Fritz Bernard (August 28, 1920 — May 23, 2006) was a Dutch psychologist and sexologist. He was a pioneer in working for the rights of homosexuals and pedophiles.
Although Bernard was born in The Netherlands, his family moved to Spain when he was seven, where he was educated in the German international school. He returned to The Netherlands for his university studies shortly before the Second World War. He studied psychology at the University of Amsterdam, and took his doctorate from the Catholic University of Nijmegen. Professionally, he was affiliated with the Port of Rotterdam, engaged largely in treating stress and work-related conditions among their employees.
In the late 1950s he became a member of the homosexual lobbying and support organization COC, contributing academic articles on homosexuality and pedophilia to their magazine Vriendschap (Friendship) under the pseudonym “Victor Servatius”. Following his 1962 proposal that the COC should initiate a support group for pedophiles, he became unwelcome in the group, and transferred his efforts to the NVSH (Dutch Association for Sexual Reform), which did support the formation of such groups. Known as "workgroups", they lasted until the late 1990s.
Initially Dr. Bernard and Dr. Edward Brongersma, the other "big name" in Dutch pederast and pedophile activism, had worked together in the COC. They both contributed important essays to a pioneering Dutch book aimed at fostering public understanding of intergenerational relationships. This was, Sex met Kinderen (Sex with Children), published in 1972.
In 1975 the two men broke with each other, ostensibly over Brongersma's attacks on Bernard's book Pedofilie (Pedophilia), in which Bernard reported his psychological research on a sample of pedophiles largely drawn from the NVSH workgroups. This work was subsequently expanded and translated into German as Pädophilie: Liebe mit Kinderen (Pedophilia: Love with Children) 1979; further revised as Kinderschänder?: Pädophilie von der Liebe mit Kindern (Child molesters? Pedophilia and Child-Love), 1982; and, in abridged form, translated into English as Paedophilia: A Factual Report, 1985.
This same material provided the basis for literally hundreds of articles (his 1992 bibliography runs to 34 pages) which Bernard had published and translated into dozens of languages, as far afield as Japan, but particularly in Germany, where he was an active figure in the Arbeitsgemeinschaft Humane Sexualität (AHS), or Human Sexuality Association. The feud between the two "giants" simmered on for years, with Bernard, writing under another pseudonym, “Dr Ernst Otto Born”, sniping at Brongersma's subsequent work.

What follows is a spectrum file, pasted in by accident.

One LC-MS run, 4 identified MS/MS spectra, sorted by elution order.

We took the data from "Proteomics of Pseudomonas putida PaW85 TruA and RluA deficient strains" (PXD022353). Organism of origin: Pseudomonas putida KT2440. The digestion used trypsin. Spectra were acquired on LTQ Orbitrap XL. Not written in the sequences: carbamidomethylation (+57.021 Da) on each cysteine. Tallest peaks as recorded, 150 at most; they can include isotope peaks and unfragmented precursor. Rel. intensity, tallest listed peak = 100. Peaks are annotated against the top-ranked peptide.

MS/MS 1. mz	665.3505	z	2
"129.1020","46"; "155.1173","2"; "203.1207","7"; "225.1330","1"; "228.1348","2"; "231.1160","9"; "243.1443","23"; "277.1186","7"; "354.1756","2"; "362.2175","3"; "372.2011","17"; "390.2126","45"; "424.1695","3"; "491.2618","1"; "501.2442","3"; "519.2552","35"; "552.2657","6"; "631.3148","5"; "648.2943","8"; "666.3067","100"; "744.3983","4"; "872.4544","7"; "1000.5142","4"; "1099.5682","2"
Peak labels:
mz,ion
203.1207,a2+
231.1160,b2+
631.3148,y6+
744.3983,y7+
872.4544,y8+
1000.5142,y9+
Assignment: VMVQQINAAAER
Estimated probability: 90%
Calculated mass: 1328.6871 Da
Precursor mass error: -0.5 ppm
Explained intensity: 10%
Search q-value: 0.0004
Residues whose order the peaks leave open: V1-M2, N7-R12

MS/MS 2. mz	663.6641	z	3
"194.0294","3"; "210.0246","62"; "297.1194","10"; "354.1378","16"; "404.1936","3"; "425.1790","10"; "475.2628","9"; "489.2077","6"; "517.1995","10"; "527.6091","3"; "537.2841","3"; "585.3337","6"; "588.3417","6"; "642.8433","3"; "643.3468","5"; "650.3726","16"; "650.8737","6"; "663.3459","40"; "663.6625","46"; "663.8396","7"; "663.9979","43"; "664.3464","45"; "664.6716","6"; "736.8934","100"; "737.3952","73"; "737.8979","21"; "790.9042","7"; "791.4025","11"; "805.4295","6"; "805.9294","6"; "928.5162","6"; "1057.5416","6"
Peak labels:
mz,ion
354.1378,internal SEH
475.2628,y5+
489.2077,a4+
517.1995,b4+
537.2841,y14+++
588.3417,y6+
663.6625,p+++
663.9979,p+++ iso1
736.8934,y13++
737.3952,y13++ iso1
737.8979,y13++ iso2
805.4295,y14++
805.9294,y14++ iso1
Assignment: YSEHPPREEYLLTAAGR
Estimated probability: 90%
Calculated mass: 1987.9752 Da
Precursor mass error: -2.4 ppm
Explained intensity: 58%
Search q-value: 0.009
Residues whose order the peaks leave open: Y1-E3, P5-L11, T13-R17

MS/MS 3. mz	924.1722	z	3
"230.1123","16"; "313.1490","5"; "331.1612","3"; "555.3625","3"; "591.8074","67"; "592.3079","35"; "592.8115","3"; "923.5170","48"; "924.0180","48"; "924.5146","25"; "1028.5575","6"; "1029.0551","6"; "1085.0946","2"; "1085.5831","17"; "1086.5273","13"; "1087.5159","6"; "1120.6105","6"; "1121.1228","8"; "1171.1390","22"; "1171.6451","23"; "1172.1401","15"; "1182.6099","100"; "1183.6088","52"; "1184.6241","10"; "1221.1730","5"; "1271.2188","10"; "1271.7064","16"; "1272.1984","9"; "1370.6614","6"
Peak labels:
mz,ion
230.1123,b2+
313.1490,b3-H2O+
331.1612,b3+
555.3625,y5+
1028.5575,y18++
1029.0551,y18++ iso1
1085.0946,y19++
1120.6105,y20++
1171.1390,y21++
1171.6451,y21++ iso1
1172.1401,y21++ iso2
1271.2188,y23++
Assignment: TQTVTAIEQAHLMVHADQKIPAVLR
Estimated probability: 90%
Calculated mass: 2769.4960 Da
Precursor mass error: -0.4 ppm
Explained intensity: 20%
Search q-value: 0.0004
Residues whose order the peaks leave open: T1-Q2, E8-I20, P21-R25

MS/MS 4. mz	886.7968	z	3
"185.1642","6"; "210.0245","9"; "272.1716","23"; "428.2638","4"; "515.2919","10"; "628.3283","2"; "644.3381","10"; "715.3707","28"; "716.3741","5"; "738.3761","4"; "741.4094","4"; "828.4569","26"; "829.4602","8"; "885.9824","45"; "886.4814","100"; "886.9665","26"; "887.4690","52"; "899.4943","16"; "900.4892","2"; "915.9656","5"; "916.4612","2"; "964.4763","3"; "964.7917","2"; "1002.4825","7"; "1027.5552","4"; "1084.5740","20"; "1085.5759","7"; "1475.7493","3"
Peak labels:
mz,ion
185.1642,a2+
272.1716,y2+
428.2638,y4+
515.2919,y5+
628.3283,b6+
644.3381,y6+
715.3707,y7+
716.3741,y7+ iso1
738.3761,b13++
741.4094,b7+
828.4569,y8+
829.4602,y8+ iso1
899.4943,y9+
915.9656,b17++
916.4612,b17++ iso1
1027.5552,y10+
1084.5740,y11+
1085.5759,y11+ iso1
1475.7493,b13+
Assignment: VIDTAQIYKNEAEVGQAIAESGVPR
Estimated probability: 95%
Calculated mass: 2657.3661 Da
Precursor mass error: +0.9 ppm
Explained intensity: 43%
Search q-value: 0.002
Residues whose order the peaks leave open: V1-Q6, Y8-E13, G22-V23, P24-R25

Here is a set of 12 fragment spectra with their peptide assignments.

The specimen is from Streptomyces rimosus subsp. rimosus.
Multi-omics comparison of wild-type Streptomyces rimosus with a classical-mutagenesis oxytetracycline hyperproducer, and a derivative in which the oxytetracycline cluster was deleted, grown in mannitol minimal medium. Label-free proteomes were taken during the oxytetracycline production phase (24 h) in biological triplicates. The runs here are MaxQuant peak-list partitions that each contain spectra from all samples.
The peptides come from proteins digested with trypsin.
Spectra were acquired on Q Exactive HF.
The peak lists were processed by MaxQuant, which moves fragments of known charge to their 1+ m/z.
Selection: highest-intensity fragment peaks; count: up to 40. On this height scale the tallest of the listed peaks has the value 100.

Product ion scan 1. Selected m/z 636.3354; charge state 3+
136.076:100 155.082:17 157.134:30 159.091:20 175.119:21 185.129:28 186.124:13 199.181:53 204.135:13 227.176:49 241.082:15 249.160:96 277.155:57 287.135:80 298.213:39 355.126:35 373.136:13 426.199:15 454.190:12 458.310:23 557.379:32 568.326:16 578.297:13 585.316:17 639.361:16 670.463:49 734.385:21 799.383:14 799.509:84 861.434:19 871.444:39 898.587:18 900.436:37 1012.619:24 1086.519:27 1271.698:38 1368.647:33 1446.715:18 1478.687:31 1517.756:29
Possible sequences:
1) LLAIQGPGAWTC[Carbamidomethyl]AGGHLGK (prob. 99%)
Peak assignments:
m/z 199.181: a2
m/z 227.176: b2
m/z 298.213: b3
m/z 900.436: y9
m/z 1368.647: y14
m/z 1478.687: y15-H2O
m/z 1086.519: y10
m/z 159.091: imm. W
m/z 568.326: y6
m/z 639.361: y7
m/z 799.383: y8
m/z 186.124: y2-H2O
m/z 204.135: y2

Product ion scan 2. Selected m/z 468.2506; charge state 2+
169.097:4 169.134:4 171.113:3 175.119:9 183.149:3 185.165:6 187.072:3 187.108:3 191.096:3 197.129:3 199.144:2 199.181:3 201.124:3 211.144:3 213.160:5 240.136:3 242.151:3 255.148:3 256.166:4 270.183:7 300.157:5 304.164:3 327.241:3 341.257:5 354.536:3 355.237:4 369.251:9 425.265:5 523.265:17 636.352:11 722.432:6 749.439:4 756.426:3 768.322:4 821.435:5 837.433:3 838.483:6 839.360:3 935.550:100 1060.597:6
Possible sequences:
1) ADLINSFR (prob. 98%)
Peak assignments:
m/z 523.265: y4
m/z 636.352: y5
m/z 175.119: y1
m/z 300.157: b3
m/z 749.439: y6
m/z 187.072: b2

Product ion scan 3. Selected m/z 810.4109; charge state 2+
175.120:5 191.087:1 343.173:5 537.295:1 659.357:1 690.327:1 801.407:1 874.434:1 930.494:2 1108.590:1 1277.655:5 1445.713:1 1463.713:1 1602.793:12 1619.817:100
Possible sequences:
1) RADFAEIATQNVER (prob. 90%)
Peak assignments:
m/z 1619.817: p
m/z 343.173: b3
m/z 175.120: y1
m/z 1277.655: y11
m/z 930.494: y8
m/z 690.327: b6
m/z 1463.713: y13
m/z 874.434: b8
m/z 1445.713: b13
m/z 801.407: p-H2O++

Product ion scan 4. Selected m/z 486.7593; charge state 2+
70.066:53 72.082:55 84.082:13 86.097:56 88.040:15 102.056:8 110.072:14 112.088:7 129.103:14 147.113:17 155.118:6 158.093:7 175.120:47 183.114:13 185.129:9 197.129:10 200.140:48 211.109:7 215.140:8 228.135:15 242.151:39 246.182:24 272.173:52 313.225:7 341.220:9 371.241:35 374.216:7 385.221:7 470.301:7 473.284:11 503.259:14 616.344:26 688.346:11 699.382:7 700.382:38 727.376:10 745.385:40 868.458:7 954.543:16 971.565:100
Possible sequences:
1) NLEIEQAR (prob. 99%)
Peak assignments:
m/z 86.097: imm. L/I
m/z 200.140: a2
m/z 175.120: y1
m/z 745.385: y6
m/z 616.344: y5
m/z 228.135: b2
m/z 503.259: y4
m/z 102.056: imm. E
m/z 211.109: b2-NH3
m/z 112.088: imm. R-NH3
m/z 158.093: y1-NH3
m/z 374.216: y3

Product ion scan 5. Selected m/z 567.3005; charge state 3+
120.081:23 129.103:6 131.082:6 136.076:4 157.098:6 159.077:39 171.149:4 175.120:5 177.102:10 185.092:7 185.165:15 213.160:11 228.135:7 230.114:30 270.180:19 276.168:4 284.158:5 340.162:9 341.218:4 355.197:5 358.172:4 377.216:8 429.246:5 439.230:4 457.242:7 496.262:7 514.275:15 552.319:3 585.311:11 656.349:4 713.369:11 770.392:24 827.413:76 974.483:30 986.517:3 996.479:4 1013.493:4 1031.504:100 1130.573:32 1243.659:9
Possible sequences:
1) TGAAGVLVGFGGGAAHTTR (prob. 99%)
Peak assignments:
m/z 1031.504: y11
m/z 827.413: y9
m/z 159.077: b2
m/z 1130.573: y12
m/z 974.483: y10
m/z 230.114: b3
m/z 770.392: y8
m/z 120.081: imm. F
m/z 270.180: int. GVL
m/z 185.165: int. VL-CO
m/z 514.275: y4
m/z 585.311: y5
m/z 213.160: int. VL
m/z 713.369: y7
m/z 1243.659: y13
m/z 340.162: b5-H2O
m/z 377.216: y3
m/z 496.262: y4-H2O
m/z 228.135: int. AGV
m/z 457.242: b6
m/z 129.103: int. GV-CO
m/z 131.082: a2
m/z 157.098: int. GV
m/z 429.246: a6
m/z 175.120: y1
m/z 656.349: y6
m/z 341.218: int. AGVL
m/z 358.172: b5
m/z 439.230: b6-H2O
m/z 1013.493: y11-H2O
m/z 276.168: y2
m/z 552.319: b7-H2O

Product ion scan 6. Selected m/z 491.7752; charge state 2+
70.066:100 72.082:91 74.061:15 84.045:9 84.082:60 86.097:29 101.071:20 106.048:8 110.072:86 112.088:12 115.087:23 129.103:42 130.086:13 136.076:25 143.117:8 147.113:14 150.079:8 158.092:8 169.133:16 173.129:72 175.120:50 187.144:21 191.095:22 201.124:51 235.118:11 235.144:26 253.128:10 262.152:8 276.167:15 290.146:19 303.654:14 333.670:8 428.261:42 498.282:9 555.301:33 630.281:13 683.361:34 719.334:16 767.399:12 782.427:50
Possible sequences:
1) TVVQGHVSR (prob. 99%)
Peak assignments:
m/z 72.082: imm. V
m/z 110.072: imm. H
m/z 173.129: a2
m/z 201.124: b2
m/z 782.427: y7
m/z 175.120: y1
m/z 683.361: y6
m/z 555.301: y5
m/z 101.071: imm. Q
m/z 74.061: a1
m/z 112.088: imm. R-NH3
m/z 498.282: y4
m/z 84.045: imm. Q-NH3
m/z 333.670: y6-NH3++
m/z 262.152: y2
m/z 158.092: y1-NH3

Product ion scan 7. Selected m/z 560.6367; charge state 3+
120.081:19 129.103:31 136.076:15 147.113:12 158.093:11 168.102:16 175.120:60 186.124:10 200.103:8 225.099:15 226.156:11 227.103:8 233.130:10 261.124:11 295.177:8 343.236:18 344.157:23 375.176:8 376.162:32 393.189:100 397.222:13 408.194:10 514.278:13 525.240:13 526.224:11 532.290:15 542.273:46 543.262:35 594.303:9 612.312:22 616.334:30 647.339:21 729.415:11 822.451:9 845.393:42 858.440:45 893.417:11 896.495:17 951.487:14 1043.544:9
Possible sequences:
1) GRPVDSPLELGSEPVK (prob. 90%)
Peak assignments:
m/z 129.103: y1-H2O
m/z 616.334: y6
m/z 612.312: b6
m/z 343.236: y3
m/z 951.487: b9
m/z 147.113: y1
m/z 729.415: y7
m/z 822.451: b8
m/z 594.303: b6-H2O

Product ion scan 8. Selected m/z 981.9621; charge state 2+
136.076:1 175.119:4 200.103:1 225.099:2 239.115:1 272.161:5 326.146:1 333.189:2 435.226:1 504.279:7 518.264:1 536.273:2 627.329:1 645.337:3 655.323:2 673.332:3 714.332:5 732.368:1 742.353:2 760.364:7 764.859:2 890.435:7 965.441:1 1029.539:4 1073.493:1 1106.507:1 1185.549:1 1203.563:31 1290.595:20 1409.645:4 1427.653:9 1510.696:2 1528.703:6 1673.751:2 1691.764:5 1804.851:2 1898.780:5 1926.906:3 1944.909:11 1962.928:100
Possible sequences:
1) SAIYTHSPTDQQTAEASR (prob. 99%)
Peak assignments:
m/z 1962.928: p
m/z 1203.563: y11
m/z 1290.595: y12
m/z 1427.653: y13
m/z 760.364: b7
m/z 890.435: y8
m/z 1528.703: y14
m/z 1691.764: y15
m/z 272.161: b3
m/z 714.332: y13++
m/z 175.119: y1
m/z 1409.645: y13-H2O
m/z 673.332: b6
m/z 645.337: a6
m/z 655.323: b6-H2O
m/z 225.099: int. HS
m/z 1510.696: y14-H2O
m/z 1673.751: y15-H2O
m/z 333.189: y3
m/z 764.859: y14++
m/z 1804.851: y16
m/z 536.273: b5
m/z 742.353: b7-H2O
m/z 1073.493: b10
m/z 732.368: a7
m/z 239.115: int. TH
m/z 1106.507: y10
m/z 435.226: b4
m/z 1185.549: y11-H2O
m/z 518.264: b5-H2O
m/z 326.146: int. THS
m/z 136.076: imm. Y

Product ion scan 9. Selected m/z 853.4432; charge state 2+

Bernard's activism for pedophilia was not limited to scientific work, nor to organizing. It also included two novels, which he wrote during the 1950s. The first, Costa Brava, portrays the relationship between the novel's narrator and a twelve-year-old refugee boy during the Spanish Civil War; and the second, Vervolgde Minderheid (Persecuted Minority), the love between an adult and a high school student in Amsterdam after the Second World War. Both were self-published, first under his pseudonym of Victor Servatius and then under his own name. Eventually, there were editions in Dutch, German, French and English.
The relationship in Costa Brava is disrupted by the boy's family when they falsely tell the man that the boy has died. The novel ends, though, with a bittersweet chance encounter between man and boy years later when they are able to affirm their love for each other.
Persecuted Minority ends less happily, with the man's imprisonment over the "special friendship" in question, and his determination to emigrate so as to escape the hostile atmosphere of The Netherlands – an atmosphere that improved enormously for a few years in the 1970s, but which Bernard lived to see re-emerge with a vengeance in the 1990s.